Big River Magazine
Mississippi River stories and news

Moving a Neighborhood - St. Feriole Island

Story From Big River December 1997

Where can I buy BIG RIVER?

Big River Bookshelf
Order online

River Links

Big River Reader

Big River Advertisers

Buy single issues of Big River

Interested? You can subscribe to Big River
- or -
Pick up Big River at a bookstore or local newsstand- locations- or -

Purchase a single issue online


September-October 2007
News Excerpts and More Information

Follow the links for more information about news in Big River. Subscribe now to read more. (Ask to start with this issue.)

Go, Ducks!
According to the U.S. Fish and Wildlife Service’s preliminary report from its annual Waterfowl Breeding Population and Habitat Survey, 41 million ducks nested in over 1.3 million square miles of Canada and the United States, including Alaska this year, which is 14 percent more than in 2006 and 24 percent more than the average population from 1955 to 2006.
Wetland habitat conditions for ducks and other waterfowl were the same or slightly better than last year.
Many species of ducks are more populous than last year, while at least two declined. Canvasbacks, mallards, blue-winged teal, green-winged teal, gadwall, redheads and wigeons are doing better than they have on average since 1955.
Scaups’ numbers are down 33 percent from the long-term average and pintailed ducks are down 19 percent.
The Waterfowl Breeding Population and Habitat Survey, done by scientists from the U.S. Fish and Wildlife Service and the Canadian Wildlife Service, samples the continent’s most important nesting grounds.
Meanwhile, following its annual May waterfowl survey, the Minnesota Department of Natural Resources came up with a different view of the duck population in its state, with total duck populations down by about six percent, although the number of breeding mallards had increased 51 percent over last year.

WRDA Watch
Washington D.C. — During late spring and early summer both the U.S. House of Representatives and the Senate passed the 2007 Water Resources Development Act (WRDA) by large margins. Among many other items, WRDA funds and authorizes the Army Corps of Engineers to double the length of some locks on the Upper Mississippi and expand environmental restoration projects. WRDA is supposed to be reauthorized every two years, but Congress last approved it in 2000.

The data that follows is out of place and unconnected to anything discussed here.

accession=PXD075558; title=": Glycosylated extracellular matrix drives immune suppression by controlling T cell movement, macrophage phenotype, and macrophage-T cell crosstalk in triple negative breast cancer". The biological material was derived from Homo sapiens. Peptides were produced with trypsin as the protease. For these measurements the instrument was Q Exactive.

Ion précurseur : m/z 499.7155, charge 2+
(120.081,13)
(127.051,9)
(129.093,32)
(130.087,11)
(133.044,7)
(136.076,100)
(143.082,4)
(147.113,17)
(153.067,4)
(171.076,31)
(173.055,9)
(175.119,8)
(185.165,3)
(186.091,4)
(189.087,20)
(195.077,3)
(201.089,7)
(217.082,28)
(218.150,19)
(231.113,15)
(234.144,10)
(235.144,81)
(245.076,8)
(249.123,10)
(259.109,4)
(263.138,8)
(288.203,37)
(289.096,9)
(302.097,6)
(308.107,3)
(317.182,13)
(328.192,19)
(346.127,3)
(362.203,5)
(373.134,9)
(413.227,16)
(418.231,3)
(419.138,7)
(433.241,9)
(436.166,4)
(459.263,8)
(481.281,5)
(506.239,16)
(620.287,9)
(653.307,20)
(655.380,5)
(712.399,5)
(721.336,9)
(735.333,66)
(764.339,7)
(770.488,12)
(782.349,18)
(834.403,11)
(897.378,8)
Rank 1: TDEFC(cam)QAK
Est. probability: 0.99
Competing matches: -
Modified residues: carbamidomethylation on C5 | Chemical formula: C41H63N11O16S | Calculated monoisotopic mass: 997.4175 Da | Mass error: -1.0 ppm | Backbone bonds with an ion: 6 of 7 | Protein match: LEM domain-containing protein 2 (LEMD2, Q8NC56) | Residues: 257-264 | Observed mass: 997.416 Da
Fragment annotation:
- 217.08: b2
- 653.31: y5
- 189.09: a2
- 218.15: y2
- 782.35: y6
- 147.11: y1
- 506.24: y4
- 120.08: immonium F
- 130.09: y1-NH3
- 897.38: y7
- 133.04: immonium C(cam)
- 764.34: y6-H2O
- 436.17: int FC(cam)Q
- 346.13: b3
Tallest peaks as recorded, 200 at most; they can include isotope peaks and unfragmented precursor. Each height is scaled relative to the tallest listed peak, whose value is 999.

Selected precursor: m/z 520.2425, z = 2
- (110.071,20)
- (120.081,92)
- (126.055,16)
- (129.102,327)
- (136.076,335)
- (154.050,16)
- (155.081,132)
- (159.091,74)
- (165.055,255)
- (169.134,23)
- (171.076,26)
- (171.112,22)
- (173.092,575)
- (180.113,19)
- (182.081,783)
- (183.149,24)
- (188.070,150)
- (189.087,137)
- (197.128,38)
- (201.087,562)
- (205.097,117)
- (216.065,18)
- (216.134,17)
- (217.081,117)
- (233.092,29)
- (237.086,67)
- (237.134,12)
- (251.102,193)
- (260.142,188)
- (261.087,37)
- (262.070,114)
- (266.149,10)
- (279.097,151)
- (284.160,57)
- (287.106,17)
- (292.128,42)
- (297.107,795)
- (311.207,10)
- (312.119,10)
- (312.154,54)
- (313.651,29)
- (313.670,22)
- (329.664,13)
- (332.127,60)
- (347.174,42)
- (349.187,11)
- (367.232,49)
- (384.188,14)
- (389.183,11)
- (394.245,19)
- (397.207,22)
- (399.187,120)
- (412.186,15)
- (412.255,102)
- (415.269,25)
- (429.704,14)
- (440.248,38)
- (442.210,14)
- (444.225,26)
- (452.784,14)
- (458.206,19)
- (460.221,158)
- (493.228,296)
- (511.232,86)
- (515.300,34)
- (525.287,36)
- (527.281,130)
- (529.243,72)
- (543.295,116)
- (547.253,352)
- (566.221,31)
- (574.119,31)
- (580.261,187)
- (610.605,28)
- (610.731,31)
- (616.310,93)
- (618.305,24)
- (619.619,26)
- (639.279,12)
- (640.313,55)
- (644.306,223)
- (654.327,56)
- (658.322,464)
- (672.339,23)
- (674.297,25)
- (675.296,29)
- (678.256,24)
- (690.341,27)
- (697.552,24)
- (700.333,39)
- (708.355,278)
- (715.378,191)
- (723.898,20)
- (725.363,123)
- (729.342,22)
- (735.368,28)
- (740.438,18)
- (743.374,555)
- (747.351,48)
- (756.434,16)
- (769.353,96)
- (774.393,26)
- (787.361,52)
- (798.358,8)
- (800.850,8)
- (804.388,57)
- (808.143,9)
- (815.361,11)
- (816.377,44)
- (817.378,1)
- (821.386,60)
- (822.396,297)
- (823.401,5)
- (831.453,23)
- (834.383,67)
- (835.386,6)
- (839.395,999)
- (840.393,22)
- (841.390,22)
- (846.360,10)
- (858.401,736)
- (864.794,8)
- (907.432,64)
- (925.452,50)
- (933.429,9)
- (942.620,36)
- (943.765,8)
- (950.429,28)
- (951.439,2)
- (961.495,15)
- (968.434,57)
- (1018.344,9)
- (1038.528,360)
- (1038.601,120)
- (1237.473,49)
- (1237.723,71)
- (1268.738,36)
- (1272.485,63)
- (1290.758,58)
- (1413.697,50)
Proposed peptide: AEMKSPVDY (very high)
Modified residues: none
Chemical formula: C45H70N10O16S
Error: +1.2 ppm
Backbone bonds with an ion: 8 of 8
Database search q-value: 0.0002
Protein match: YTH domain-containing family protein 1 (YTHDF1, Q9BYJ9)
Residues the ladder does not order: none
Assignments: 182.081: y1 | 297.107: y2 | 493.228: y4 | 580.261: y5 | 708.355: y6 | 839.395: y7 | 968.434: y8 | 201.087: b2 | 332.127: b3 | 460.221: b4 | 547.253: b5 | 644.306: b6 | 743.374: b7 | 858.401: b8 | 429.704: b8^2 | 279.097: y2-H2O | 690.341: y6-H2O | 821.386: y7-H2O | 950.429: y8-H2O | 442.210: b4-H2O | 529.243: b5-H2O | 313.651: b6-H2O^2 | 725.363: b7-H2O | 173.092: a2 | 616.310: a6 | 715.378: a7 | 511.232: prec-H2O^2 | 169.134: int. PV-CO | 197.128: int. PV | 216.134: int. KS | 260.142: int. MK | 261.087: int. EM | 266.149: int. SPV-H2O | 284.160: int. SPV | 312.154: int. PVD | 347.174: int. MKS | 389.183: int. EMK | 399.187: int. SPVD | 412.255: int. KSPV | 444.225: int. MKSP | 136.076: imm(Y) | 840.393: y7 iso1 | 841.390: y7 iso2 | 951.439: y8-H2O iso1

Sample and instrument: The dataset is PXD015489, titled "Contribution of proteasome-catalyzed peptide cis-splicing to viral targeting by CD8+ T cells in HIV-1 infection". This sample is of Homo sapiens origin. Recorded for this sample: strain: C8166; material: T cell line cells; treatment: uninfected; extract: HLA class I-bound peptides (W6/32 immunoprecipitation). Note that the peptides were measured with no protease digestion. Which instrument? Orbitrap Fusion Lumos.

Proponents of the Ecosystem Sustainability Program for the Upper Mississippi River System, formerly known as the Navigation Study of the Upper Mississippi River and Illinois Waterway (Nav Study) are especially pleased, because this is the closest it has come to passage.
The initial price tag of $3.7 billion would include the cost of seven new 1,200-foot locks and $1.7 billion for habitat restoration. The economic value of building new locks has been debated since the early days of the study, but is supported by shipping and agriculture interests.
In addition, this WRDA calls for the Secretary of the Army to recommend a framework for long-term wetlands protection, and conservation and restoration in coastal Louisiana, another very costly project.
At least one critic has warned that the 2007 WRDA is loaded with pork-barrel earmarks. Dr. Ronald D. Utt, in a memo for the Heritage Foundation, which appears on its web site, warns that wealthy and influential coastal beachfront property owners have lobbied successfully to get big dollar beach replenishment projects added as earmarks. He cites $101 million for beach replenishment at Ocean City, Sea Isle City, and contiguous New Jersey seashore resorts and $65 million for a Lido Key Beach, Florida, replenishment project.
The House and Senate versions of the bills were in conference committee over the summer to reconcile differences between them. When the conference committee completes its work, the bill will head to President Bush’s desk for final approval.

To read these and other stories, subscribe now and ask to start with the September-October 2007 issue.